The Pulse | Diplomacy | Politics | South Asia

How India Aims to Make the Best of Bangladesh’s Independence Anniversary

Bangladesh will celebrate its 50th anniversary as an independent country next year. The Modi government has good reasons to celebrate alongside in its run-up.

Abhijnan Rej
How India Aims to Make the Best of Bangladesh’s Independence Anniversary

Indian Prime Minister Narenda Modi and Bangladesh Prime Minister Sheikh Hasina jointly virtually inaugurate Petrapole Integrated Check Post, 2016.

Credit: Flickr/Narendra Modi

Bangladesh and India held a virtual leaders’ summit on December 17 as Bangladesh gears up to celebrate its 50th anniversary as an independent state December 16 next year. Speaking at the summit, Indian Prime Minister Narendra Modi front-and-centered the symbolic significance of the upcoming anniversary, noting “It is a matter of pride for us to celebrate the historic victory of Bangladesh over Anti-liberation forces as the Victory Day with you.”

“Today, when Bangladesh is celebrating forty nine years of independence, I pay homage to the martyrs of both the countries who sacrificed their lives,” Modi added.

On December 16, 1971, Indian forces defeated Pakistan in war — the most intense of the four the two countries have fought so far — leading to the creation of an independent state in place of Pakistan’s eastern wing. India’s military intervention followed a humanitarian crisis in the country’s east which – in turn – arose out of genocide committed by the Pakistan Army in erstwhile East Pakistan. (For those interested the history – and the United States’ decision to ignore the actions of the Pakistan Army — historian Gary Bass’ book remains a must-read.)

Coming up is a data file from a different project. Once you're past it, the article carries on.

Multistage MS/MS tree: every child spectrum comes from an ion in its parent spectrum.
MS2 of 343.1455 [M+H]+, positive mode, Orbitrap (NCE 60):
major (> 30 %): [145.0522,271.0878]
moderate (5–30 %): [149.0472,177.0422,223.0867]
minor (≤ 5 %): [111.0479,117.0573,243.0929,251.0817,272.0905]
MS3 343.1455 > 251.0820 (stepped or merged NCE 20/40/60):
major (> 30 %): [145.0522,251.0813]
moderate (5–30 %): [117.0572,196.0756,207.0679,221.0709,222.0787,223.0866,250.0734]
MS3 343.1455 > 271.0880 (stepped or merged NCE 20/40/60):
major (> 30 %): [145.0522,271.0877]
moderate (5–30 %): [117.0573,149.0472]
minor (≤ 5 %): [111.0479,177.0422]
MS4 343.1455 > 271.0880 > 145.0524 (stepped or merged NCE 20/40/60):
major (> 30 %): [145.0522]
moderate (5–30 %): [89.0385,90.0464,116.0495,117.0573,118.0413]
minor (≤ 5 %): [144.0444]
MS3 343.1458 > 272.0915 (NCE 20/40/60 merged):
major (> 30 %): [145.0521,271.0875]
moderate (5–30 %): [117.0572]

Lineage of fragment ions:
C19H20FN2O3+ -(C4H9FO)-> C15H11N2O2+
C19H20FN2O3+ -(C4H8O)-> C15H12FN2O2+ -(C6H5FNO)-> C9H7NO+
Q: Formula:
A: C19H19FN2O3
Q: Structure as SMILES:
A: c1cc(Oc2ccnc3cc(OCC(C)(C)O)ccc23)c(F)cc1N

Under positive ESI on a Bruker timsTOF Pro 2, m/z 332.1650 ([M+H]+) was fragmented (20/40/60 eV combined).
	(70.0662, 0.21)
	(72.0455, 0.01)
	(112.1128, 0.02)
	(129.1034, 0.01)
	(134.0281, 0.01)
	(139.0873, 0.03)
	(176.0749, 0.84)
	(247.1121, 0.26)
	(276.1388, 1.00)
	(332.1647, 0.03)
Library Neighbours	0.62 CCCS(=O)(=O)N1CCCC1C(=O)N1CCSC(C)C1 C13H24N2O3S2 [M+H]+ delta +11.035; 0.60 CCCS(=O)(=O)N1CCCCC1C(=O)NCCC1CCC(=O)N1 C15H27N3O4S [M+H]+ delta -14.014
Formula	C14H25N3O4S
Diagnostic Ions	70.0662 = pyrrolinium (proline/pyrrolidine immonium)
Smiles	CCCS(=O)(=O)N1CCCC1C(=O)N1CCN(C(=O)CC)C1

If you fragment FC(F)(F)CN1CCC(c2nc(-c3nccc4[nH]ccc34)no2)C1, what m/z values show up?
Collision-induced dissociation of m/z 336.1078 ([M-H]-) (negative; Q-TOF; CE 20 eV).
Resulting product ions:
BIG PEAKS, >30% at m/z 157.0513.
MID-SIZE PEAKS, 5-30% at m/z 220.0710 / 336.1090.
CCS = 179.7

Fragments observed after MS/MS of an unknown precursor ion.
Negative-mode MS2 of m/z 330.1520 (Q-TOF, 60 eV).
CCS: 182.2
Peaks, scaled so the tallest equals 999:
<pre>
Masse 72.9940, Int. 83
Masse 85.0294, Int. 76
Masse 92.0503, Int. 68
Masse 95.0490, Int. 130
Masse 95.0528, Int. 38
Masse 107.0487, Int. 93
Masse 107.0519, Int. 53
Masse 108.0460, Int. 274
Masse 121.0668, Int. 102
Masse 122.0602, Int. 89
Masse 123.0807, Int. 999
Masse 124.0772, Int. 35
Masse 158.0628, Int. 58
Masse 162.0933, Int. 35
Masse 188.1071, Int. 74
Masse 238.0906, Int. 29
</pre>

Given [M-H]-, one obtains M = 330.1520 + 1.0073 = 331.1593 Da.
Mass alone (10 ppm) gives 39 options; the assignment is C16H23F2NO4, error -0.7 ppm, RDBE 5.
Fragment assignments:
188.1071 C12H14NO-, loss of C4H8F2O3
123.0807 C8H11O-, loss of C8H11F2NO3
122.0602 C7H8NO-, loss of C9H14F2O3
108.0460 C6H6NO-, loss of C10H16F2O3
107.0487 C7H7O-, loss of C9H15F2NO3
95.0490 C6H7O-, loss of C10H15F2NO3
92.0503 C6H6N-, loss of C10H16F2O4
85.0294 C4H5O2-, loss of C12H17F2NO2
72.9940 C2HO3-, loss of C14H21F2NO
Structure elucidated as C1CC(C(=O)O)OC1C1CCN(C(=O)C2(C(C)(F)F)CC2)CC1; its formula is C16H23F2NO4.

In his opening remarks at the December 17 summit, Modi announced that India would be celebrating a “Golden Victory Year” in the run-up to Bangladesh’s 50th Victory Day “during which many events will be organized across India.”

Bangladesh had announced a “Mujib Borsho” (“the Year of Mujib”) between March 17, 2020 to March 26, 2021 in the honor of the country’s founding father and first President Sheikh Mujibur Rahman; Rehman was born on March 17, 1920 while Bangladesh will celebrate its 50th Independence Day on March 26, 2021, an event Modi will be in Dhaka for. Mujib Borsho has been extended to December 16, 2021, according to a Bangladesh government notification published on December 14. Modi also launched a stamp in honor of Rahman on December 17. (Bangladesh Prime Minister Sheikh Hasina is Rahman’s daughter, and has drawn considerable political heft from that fact.)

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The year ahead leading to Bangladesh’s 50th anniversary of liberation from Pakistan stands to further Modi’s foreign and domestic goals in three different ways.